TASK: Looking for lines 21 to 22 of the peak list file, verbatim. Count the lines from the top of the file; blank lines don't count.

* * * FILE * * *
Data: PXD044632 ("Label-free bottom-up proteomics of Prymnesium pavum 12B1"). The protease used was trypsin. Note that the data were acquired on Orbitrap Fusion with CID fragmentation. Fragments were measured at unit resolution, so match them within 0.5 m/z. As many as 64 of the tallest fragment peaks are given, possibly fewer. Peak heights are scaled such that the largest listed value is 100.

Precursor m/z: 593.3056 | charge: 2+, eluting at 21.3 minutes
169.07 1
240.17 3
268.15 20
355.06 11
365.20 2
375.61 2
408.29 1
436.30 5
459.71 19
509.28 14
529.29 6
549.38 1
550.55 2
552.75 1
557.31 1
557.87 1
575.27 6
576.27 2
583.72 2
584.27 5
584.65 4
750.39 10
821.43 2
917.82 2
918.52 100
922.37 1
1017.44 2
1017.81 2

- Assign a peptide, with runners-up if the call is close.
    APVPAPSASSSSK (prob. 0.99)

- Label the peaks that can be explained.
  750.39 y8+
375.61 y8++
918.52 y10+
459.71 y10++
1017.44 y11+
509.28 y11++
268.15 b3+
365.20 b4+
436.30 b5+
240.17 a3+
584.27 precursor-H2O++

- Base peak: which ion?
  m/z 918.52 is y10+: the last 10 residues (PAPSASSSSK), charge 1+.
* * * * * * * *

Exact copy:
583.72 2
584.27 5